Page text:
People who use LegalZoom and other do-it-yourself estate planning kits end up with a false sense of security. They create documents that they believe will address their estate planning needs. But with estate planning documents, they are unlikely to discover their mistakes.

Why? Because the mistakes will not become evident until after they become incapacitated or die. And the people who will be left to deal with the mistakes are usually the people the documents were supposed to protect.

You and your loved-ones deserve the advice of a lawyer who considers the facts of your particular situation. You deserve legal advice that is correct, complete and up-to-date. LegalZoom by its own admission does not provide that.

The bottom line

The money you save now could be spent many times over after you die to address legal issues about which you were not even aware.

Attorneys don’t simply fill in forms. Rather, we use the knowledge we have acquired during our many years of schooling and practice to advise you on the best way to protect your family, and preserve and distribute your assets in the manner you choose.

Your loved-ones are worth it. Wouldn’t you agree?

Return to Texas Wills and Trust Online home page →

{ 4 comments… read them below or add one }

Donna Chmura January 27, 2010 at 12:20 pm

Could not agree more. In fact, I have blogged about why you shouldn’t use DIY services for forming corporations. http://nclawlife.com/2009/02/06/seven-things-diy-corporations/
http://nclawlife.com/2009/01/14/do-you-really-need-a-lawyer-to-form-your-corporation/

And once you’ve made some poor decisions because you were unwilling to pay for competent advice on the front end, it usually costs more to fix it on the back end.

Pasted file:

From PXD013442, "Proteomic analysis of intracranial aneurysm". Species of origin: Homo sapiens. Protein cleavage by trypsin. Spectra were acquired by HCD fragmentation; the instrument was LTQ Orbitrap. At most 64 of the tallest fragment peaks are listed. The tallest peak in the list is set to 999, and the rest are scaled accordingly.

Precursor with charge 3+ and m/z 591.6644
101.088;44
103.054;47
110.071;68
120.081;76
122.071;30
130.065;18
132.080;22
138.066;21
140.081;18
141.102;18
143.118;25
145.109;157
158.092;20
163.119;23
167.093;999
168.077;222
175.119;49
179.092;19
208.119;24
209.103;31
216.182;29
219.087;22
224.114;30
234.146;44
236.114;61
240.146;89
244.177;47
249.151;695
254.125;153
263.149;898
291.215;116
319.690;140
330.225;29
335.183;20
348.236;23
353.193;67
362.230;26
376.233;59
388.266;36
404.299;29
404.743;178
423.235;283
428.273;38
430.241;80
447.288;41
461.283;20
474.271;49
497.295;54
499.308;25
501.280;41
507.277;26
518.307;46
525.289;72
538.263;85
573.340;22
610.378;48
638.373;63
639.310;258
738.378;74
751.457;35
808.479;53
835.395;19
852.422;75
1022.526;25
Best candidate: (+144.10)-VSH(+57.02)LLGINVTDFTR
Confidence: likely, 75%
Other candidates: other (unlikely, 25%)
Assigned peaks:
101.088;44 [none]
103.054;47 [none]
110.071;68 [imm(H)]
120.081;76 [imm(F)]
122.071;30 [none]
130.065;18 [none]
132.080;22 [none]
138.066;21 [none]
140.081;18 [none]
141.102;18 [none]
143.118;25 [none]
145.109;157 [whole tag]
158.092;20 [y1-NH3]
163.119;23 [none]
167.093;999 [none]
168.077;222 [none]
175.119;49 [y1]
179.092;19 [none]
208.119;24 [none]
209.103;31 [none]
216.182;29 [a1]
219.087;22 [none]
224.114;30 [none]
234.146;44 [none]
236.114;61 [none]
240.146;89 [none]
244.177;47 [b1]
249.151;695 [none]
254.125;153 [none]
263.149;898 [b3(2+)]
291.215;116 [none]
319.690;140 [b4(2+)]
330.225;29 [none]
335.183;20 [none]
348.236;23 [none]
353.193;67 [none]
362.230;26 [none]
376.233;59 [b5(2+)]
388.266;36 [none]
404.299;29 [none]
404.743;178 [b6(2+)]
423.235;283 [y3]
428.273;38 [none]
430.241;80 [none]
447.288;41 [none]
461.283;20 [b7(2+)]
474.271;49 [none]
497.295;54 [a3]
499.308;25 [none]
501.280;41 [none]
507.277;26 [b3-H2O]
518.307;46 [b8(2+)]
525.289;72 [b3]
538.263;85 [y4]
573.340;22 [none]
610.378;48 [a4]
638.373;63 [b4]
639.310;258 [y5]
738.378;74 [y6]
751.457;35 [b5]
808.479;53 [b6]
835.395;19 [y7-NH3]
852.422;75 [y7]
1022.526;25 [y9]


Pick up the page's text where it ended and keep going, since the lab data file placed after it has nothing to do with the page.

Reply

Stephen Bloom January 27, 2010 at 2:21 pm

Excellent post. I’ve been telling clients this for years. It’s the nuances of estate planning law that will get them in trouble, and lack of understanding the legal context for the documents, like how property is titled, beneficiary designations, etc. Clients need a qualified lawyer to sit down with them and look at the big picture, or they risk not getting the results they expect.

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Leanna Hamill January 27, 2010 at 2:52 pm

Rania, the nice thing about your virtual law practice is that people can get access to the customized legal services they need, with the convenience of an on line service and at a price they can afford.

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David Errington April 17, 2010 at 10:17 pm

I am an Ohio estate planning attorney and took LegalZoom for a spin to see what they had to offer. As Ms. Combs stated, I found outdated law and misleading advice that could really cause some problems down the road. Like Stephen Bloom stated above, there is no context. For instance, you could certainly establish a testamentary trust in their will but who will be administering it? Are they aware that there will be ongoing yearly costs for filings with the probate court? Would establishing a living trust make more sense? You get the idea.

On top of that, the fee they would charge a married couple for Wills is actually not that much less than what I charge. And, by LegalZoom’s own admission, they are not providing legal advice (although I think they have actually crossed the line to UPL). As I tell people that ask me about LegalZoom, using an attorney doesn’t guarantee that it will be done perfectly, but it certainly increases the likelihood that it will be correct and, if it isn’t, at least attorneys have malpractice insurance.

Reply